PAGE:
Where are they now?
Editors note: This is the first in a series that will update readers on entrepreneurial ventures featured in past issues of Ag Innovation News. Where are these ventures now? What challenges have they faced? What have they added, deleted and learned about bringing new value-added products to the market?
Minnetonka, Minn. — Abby Jane “A.J.” Hodges quotes from the movie Rocky when describing how she and business partner Gordon Batdorf have successfully worked together for more than 14 years.
“Rocky is talking about why he’s attracted to his girlfriend Adrian and says it’s because she fills gaps. He has gaps and she has gaps — together they fill those gaps. I guess Gordy and I do the same thing.”
From 1994 to 2007, Hodges, 72, and Batdorf, 87, operated Renaissance Fertilizers, Inc. — producers of organic fertilizers made from soybeans, corn gluten meal and other agricultural products — in Minnetonka, Minn. They recently sold Renaissance to a Massachusetts company, but immediately started another company to promote organic fertilizers.
In 1994, Batdorf and Hodges joined a group investing in a Minnesota company producing soybean-based organic fertilizer. Soon after, the investors formed a corporation and Batdorf and Hodges began running the company.
“We were awfully naive,” Batdorf says.
“I didn’t even know what NPK (nitrogen-phosphorous-potassium) meant,” Hodges adds.
She soon learned.
Over the next several years, Renaissance Fertilizers grew and began producing several fertilizer blends containing various NPK levels: 6-0-6, 8-2-6 and 5-5-5 made from soybeans and other ag-based products.
Batdorf, a World War II fighter pilot and former CEO of boat maker Larson Industries and CEO of toymaker Tonka Corporation, became the Renaissance board chair. Hodges, 72, a former physical therapist and author, served as president “because I was the only detail person,” Hodges says.
The company started carrying a line of liquid fertilizers, biofungicides and corn-gluten-meal weed killer. AURI helped the budding business with marketing and packaging.
“The fertilizers were an innovative new way to use significant amounts of a major Minnesota- grown commodity,” says Max Norris, AURI director of projects and technology. Norris says, whether they knew it or not, Renaissance had become a biorefinery — taking agricultural products into a new arena.
Like the roots of the plants they feed, Renaissance Fertilizers has grown markets across the United States. The products are sold in every state east of the Mississippi River, as well as Minnesota, Iowa and the Dakotas. Five U.S. facilities manufacture the Renaissance line, including two in Minnesota, and plants in Georgia, Indiana and Connecticut.
Before Renaissance became a success, the owners had a few market lessons to learn.
Immediately they targeted what seemed a perfect fit — golf courses. The all-natural fertilizers provide slow-release nitrogen, are made without phosphorous, which in excess can run off and cause algae blooms in waterways, and they are safe around pets and children.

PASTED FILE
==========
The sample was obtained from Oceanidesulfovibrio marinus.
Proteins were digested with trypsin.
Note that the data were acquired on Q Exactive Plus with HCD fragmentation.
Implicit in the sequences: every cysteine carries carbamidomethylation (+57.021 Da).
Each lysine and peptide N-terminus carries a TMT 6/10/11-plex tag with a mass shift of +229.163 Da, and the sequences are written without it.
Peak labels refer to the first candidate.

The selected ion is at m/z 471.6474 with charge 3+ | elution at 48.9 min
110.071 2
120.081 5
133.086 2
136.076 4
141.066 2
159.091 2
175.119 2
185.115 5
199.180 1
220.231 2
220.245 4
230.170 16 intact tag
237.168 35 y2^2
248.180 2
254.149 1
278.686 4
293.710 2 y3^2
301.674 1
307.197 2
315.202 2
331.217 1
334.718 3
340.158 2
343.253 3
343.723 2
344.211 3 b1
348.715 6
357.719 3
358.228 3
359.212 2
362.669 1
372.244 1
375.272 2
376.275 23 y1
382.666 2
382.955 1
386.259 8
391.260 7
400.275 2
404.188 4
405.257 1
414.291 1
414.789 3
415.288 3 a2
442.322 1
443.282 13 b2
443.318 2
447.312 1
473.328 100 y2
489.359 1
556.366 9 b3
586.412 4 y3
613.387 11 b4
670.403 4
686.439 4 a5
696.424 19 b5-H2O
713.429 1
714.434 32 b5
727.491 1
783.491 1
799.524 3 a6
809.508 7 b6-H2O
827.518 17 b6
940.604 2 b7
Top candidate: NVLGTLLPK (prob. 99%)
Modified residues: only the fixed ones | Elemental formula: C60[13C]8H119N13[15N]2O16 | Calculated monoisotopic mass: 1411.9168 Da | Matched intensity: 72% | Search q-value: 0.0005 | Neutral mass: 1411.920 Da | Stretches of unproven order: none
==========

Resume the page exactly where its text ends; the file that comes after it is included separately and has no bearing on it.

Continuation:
“We thought courses would be very willing to try our products,” Batdorf says. “But then we learned that greens keepers aren’t about to take risks.” Golf course greens cost tens of thousands of dollars and superintendents weren’t willing to take a chance on the unproven product.
Hodges and Batdorf knew they needed independent research results to convince potential buyers their products were safe and effective. Turf research at Iowa State University helped build the product’s credibility. ISU results showed Renaissance products out-performed the other all- atural
fertilizers that were tested.
“That made a big difference in convincing people,” Hodges says. “They started to listen.”
While lawn care, turf management, parks, schools and organic farming have proven to be fertile markets, selling through retail channels has been a more difficult task. Batdorf says it is challenging to get consumers to accept organic fertilizer. “People won’t buy what they don’t know. And if they do accept it, then they question price, and organics cost more than non-organics.”
A new chapter
In early 2007, Renaissance sold its assets, name and trademark to PJC Ecological Landscaping of Rowley, Mass. But Hodges and Batdorf remainactively involved with their products’ success and formed another corporation, Grow Organic, to market and distribute organic fertilizer products. The pair exhibit at trade shows and help clients navigate the arduous task of organic certification to promote and market the Renaissance brand.
While Batdorf wryly calls the Renaissance venture “the most expensive hobby he’s ever been involved with,” he and Hodges are seeing the fruits of their labors in more than just green grass and flowering gardens.
“Our products are getting good recognition,” Hodges says, “and people know we give good service. The word of mouth is good.”
Business partners Abby Jane Hodges and Gordon Batdorf were featured in the July 1997 issue of Ag Innovation News (above right) after they started managing Renaissance Fertilizers, Inc., producers of organic fertilizers made from soybeans, corn gluten meal and other ag products.
They recently sold the company but continue to promote organic fertilizers